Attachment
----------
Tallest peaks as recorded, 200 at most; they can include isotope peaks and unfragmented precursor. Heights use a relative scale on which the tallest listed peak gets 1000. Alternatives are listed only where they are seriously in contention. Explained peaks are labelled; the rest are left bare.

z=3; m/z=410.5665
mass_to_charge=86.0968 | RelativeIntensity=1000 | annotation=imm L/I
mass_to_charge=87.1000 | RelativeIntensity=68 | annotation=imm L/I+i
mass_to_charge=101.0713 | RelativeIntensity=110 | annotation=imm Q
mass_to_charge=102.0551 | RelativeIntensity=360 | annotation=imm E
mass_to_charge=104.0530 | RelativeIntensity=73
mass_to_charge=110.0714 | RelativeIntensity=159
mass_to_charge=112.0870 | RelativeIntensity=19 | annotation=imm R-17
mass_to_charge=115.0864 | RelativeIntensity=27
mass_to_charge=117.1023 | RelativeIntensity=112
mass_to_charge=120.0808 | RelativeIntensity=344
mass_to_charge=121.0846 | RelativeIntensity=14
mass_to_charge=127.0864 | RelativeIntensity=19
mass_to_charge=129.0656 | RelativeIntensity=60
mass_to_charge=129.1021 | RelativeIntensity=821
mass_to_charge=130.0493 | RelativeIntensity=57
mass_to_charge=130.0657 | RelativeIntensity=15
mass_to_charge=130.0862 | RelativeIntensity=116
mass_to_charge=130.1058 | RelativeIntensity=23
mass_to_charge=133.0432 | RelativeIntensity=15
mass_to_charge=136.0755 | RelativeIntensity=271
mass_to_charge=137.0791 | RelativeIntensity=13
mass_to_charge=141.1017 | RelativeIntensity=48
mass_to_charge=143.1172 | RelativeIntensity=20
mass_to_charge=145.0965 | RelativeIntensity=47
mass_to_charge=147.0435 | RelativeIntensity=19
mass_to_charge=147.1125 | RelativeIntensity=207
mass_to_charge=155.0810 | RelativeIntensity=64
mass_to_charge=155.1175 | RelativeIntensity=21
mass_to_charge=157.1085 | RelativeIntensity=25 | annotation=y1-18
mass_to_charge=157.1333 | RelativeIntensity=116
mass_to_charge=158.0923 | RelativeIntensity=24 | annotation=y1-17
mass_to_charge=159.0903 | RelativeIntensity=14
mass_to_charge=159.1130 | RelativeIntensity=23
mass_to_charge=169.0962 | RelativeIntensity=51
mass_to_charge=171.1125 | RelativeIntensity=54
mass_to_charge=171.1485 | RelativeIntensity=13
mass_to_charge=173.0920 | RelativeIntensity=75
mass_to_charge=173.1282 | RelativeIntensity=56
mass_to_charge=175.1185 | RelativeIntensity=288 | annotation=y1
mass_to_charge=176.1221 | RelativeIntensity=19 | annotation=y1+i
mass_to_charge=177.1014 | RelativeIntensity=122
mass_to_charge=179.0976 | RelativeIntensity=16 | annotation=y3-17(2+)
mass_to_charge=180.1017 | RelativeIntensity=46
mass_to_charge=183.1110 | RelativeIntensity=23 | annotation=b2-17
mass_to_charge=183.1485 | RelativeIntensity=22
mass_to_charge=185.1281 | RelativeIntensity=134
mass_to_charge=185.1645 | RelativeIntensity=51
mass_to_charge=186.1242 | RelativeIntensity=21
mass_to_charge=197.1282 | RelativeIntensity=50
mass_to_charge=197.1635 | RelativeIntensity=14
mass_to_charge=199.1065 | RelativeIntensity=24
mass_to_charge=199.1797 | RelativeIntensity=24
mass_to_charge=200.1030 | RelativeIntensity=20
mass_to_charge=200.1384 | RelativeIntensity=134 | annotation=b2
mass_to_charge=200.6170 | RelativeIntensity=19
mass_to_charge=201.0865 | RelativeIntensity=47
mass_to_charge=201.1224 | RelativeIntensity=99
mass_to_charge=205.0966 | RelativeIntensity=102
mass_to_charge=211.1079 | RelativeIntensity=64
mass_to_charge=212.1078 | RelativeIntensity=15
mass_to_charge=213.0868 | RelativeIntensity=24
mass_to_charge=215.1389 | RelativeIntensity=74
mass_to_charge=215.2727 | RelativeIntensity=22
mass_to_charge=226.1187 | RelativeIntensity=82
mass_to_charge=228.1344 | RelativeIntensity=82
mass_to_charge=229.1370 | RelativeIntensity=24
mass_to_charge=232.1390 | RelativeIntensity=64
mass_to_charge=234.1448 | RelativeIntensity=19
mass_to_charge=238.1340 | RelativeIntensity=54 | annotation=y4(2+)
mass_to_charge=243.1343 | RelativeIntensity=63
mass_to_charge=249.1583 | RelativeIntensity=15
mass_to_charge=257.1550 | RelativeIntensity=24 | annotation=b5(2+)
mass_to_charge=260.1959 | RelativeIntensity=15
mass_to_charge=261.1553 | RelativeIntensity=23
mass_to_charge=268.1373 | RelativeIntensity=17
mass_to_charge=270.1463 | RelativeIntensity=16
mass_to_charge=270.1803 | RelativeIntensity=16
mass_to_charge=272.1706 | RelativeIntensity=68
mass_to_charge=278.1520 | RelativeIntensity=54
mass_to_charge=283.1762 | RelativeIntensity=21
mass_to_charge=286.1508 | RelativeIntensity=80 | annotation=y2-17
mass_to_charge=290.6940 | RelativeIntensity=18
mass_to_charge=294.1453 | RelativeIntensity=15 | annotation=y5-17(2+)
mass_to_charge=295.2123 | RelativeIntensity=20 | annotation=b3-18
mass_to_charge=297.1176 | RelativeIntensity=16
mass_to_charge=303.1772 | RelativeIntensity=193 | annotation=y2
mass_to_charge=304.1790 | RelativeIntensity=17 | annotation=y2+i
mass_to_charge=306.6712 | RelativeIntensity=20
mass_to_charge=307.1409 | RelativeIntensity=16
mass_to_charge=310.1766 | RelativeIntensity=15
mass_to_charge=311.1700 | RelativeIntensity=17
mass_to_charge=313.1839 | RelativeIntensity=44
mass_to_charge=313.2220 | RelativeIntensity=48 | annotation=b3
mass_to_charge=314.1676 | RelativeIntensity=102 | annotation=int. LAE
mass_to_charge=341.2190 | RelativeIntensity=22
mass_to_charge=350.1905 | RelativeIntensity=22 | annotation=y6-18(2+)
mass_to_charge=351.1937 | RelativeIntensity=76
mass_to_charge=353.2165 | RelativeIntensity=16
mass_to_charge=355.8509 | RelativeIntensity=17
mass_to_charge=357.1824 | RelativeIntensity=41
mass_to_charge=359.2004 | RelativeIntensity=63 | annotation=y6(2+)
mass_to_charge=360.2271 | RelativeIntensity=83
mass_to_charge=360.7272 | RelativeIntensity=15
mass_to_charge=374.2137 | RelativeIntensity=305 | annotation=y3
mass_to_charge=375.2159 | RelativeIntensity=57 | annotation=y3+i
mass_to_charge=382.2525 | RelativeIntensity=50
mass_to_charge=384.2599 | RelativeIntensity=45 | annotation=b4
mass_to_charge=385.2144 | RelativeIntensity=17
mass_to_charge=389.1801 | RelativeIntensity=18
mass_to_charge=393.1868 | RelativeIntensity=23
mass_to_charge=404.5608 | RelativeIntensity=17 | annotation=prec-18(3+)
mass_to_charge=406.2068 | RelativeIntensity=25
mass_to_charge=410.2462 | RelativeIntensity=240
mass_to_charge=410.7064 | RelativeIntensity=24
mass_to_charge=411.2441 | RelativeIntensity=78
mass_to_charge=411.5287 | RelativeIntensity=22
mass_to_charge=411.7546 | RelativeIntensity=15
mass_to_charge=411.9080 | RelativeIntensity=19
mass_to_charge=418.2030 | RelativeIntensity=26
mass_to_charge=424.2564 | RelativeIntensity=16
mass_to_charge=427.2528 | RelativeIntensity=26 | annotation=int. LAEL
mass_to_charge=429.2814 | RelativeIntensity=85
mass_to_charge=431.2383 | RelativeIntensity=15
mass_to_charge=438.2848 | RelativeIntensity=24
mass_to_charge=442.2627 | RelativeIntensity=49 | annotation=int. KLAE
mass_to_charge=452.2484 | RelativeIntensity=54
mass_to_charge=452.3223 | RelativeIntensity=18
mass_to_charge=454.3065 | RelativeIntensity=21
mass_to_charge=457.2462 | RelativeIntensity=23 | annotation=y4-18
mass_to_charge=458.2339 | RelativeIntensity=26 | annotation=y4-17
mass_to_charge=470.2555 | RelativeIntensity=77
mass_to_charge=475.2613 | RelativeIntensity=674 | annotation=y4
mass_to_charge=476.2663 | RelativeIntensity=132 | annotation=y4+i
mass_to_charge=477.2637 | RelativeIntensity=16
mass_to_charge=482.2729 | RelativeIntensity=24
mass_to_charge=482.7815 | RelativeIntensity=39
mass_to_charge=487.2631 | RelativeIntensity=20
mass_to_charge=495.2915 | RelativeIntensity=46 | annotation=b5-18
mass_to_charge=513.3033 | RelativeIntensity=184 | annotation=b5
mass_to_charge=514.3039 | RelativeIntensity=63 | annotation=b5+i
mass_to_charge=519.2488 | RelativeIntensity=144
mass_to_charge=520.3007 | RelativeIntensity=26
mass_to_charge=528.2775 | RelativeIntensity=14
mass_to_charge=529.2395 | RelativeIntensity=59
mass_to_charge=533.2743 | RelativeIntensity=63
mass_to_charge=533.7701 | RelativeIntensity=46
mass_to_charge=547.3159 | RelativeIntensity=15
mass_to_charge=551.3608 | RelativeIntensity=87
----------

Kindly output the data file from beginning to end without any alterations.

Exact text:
Tallest peaks as recorded, 200 at most; they can include isotope peaks and unfragmented precursor. Heights use a relative scale on which the tallest listed peak gets 1000. Alternatives are listed only where they are seriously in contention. Explained peaks are labelled; the rest are left bare.

z=3; m/z=410.5665
mass_to_charge=86.0968 | RelativeIntensity=1000 | annotation=imm L/I
mass_to_charge=87.1000 | RelativeIntensity=68 | annotation=imm L/I+i
mass_to_charge=101.0713 | RelativeIntensity=110 | annotation=imm Q
mass_to_charge=102.0551 | RelativeIntensity=360 | annotation=imm E
mass_to_charge=104.0530 | RelativeIntensity=73
mass_to_charge=110.0714 | RelativeIntensity=159
mass_to_charge=112.0870 | RelativeIntensity=19 | annotation=imm R-17
mass_to_charge=115.0864 | RelativeIntensity=27
mass_to_charge=117.1023 | RelativeIntensity=112
mass_to_charge=120.0808 | RelativeIntensity=344
mass_to_charge=121.0846 | RelativeIntensity=14
mass_to_charge=127.0864 | RelativeIntensity=19
mass_to_charge=129.0656 | RelativeIntensity=60
mass_to_charge=129.1021 | RelativeIntensity=821
mass_to_charge=130.0493 | RelativeIntensity=57
mass_to_charge=130.0657 | RelativeIntensity=15
mass_to_charge=130.0862 | RelativeIntensity=116
mass_to_charge=130.1058 | RelativeIntensity=23
mass_to_charge=133.0432 | RelativeIntensity=15
mass_to_charge=136.0755 | RelativeIntensity=271
mass_to_charge=137.0791 | RelativeIntensity=13
mass_to_charge=141.1017 | RelativeIntensity=48
mass_to_charge=143.1172 | RelativeIntensity=20
mass_to_charge=145.0965 | RelativeIntensity=47
mass_to_charge=147.0435 | RelativeIntensity=19
mass_to_charge=147.1125 | RelativeIntensity=207
mass_to_charge=155.0810 | RelativeIntensity=64
mass_to_charge=155.1175 | RelativeIntensity=21
mass_to_charge=157.1085 | RelativeIntensity=25 | annotation=y1-18
mass_to_charge=157.1333 | RelativeIntensity=116
mass_to_charge=158.0923 | RelativeIntensity=24 | annotation=y1-17
mass_to_charge=159.0903 | RelativeIntensity=14
mass_to_charge=159.1130 | RelativeIntensity=23
mass_to_charge=169.0962 | RelativeIntensity=51
mass_to_charge=171.1125 | RelativeIntensity=54
mass_to_charge=171.1485 | RelativeIntensity=13
mass_to_charge=173.0920 | RelativeIntensity=75
mass_to_charge=173.1282 | RelativeIntensity=56
mass_to_charge=175.1185 | RelativeIntensity=288 | annotation=y1
mass_to_charge=176.1221 | RelativeIntensity=19 | annotation=y1+i
mass_to_charge=177.1014 | RelativeIntensity=122
mass_to_charge=179.0976 | RelativeIntensity=16 | annotation=y3-17(2+)
mass_to_charge=180.1017 | RelativeIntensity=46
mass_to_charge=183.1110 | RelativeIntensity=23 | annotation=b2-17
mass_to_charge=183.1485 | RelativeIntensity=22
mass_to_charge=185.1281 | RelativeIntensity=134
mass_to_charge=185.1645 | RelativeIntensity=51
mass_to_charge=186.1242 | RelativeIntensity=21
mass_to_charge=197.1282 | RelativeIntensity=50
mass_to_charge=197.1635 | RelativeIntensity=14
mass_to_charge=199.1065 | RelativeIntensity=24
mass_to_charge=199.1797 | RelativeIntensity=24
mass_to_charge=200.1030 | RelativeIntensity=20
mass_to_charge=200.1384 | RelativeIntensity=134 | annotation=b2
mass_to_charge=200.6170 | RelativeIntensity=19
mass_to_charge=201.0865 | RelativeIntensity=47
mass_to_charge=201.1224 | RelativeIntensity=99
mass_to_charge=205.0966 | RelativeIntensity=102
mass_to_charge=211.1079 | RelativeIntensity=64
mass_to_charge=212.1078 | RelativeIntensity=15
mass_to_charge=213.0868 | RelativeIntensity=24
mass_to_charge=215.1389 | RelativeIntensity=74
mass_to_charge=215.2727 | RelativeIntensity=22
mass_to_charge=226.1187 | RelativeIntensity=82
mass_to_charge=228.1344 | RelativeIntensity=82
mass_to_charge=229.1370 | RelativeIntensity=24
mass_to_charge=232.1390 | RelativeIntensity=64
mass_to_charge=234.1448 | RelativeIntensity=19
mass_to_charge=238.1340 | RelativeIntensity=54 | annotation=y4(2+)
mass_to_charge=243.1343 | RelativeIntensity=63
mass_to_charge=249.1583 | RelativeIntensity=15
mass_to_charge=257.1550 | RelativeIntensity=24 | annotation=b5(2+)
mass_to_charge=260.1959 | RelativeIntensity=15
mass_to_charge=261.1553 | RelativeIntensity=23
mass_to_charge=268.1373 | RelativeIntensity=17
mass_to_charge=270.1463 | RelativeIntensity=16
mass_to_charge=270.1803 | RelativeIntensity=16
mass_to_charge=272.1706 | RelativeIntensity=68
mass_to_charge=278.1520 | RelativeIntensity=54
mass_to_charge=283.1762 | RelativeIntensity=21
mass_to_charge=286.1508 | RelativeIntensity=80 | annotation=y2-17
mass_to_charge=290.6940 | RelativeIntensity=18
mass_to_charge=294.1453 | RelativeIntensity=15 | annotation=y5-17(2+)
mass_to_charge=295.2123 | RelativeIntensity=20 | annotation=b3-18
mass_to_charge=297.1176 | RelativeIntensity=16
mass_to_charge=303.1772 | RelativeIntensity=193 | annotation=y2
mass_to_charge=304.1790 | RelativeIntensity=17 | annotation=y2+i
mass_to_charge=306.6712 | RelativeIntensity=20
mass_to_charge=307.1409 | RelativeIntensity=16
mass_to_charge=310.1766 | RelativeIntensity=15
mass_to_charge=311.1700 | RelativeIntensity=17
mass_to_charge=313.1839 | RelativeIntensity=44
mass_to_charge=313.2220 | RelativeIntensity=48 | annotation=b3
mass_to_charge=314.1676 | RelativeIntensity=102 | annotation=int. LAE
mass_to_charge=341.2190 | RelativeIntensity=22
mass_to_charge=350.1905 | RelativeIntensity=22 | annotation=y6-18(2+)
mass_to_charge=351.1937 | RelativeIntensity=76
mass_to_charge=353.2165 | RelativeIntensity=16
mass_to_charge=355.8509 | RelativeIntensity=17
mass_to_charge=357.1824 | RelativeIntensity=41
mass_to_charge=359.2004 | RelativeIntensity=63 | annotation=y6(2+)
mass_to_charge=360.2271 | RelativeIntensity=83
mass_to_charge=360.7272 | RelativeIntensity=15
mass_to_charge=374.2137 | RelativeIntensity=305 | annotation=y3
mass_to_charge=375.2159 | RelativeIntensity=57 | annotation=y3+i
mass_to_charge=382.2525 | RelativeIntensity=50
mass_to_charge=384.2599 | RelativeIntensity=45 | annotation=b4
mass_to_charge=385.2144 | RelativeIntensity=17
mass_to_charge=389.1801 | RelativeIntensity=18
mass_to_charge=393.1868 | RelativeIntensity=23
mass_to_charge=404.5608 | RelativeIntensity=17 | annotation=prec-18(3+)
mass_to_charge=406.2068 | RelativeIntensity=25
mass_to_charge=410.2462 | RelativeIntensity=240
mass_to_charge=410.7064 | RelativeIntensity=24
mass_to_charge=411.2441 | RelativeIntensity=78
mass_to_charge=411.5287 | RelativeIntensity=22
mass_to_charge=411.7546 | RelativeIntensity=15
mass_to_charge=411.9080 | RelativeIntensity=19
mass_to_charge=418.2030 | RelativeIntensity=26
mass_to_charge=424.2564 | RelativeIntensity=16
mass_to_charge=427.2528 | RelativeIntensity=26 | annotation=int. LAEL
mass_to_charge=429.2814 | RelativeIntensity=85
mass_to_charge=431.2383 | RelativeIntensity=15
mass_to_charge=438.2848 | RelativeIntensity=24
mass_to_charge=442.2627 | RelativeIntensity=49 | annotation=int. KLAE
mass_to_charge=452.2484 | RelativeIntensity=54
mass_to_charge=452.3223 | RelativeIntensity=18
mass_to_charge=454.3065 | RelativeIntensity=21
mass_to_charge=457.2462 | RelativeIntensity=23 | annotation=y4-18
mass_to_charge=458.2339 | RelativeIntensity=26 | annotation=y4-17
mass_to_charge=470.2555 | RelativeIntensity=77
mass_to_charge=475.2613 | RelativeIntensity=674 | annotation=y4
mass_to_charge=476.2663 | RelativeIntensity=132 | annotation=y4+i
mass_to_charge=477.2637 | RelativeIntensity=16
mass_to_charge=482.2729 | RelativeIntensity=24
mass_to_charge=482.7815 | RelativeIntensity=39
mass_to_charge=487.2631 | RelativeIntensity=20
mass_to_charge=495.2915 | RelativeIntensity=46 | annotation=b5-18
mass_to_charge=513.3033 | RelativeIntensity=184 | annotation=b5
mass_to_charge=514.3039 | RelativeIntensity=63 | annotation=b5+i
mass_to_charge=519.2488 | RelativeIntensity=144
mass_to_charge=520.3007 | RelativeIntensity=26
mass_to_charge=528.2775 | RelativeIntensity=14
mass_to_charge=529.2395 | RelativeIntensity=59
mass_to_charge=533.2743 | RelativeIntensity=63
mass_to_charge=533.7701 | RelativeIntensity=46
mass_to_charge=547.3159 | RelativeIntensity=15
mass_to_charge=551.3608 | RelativeIntensity=87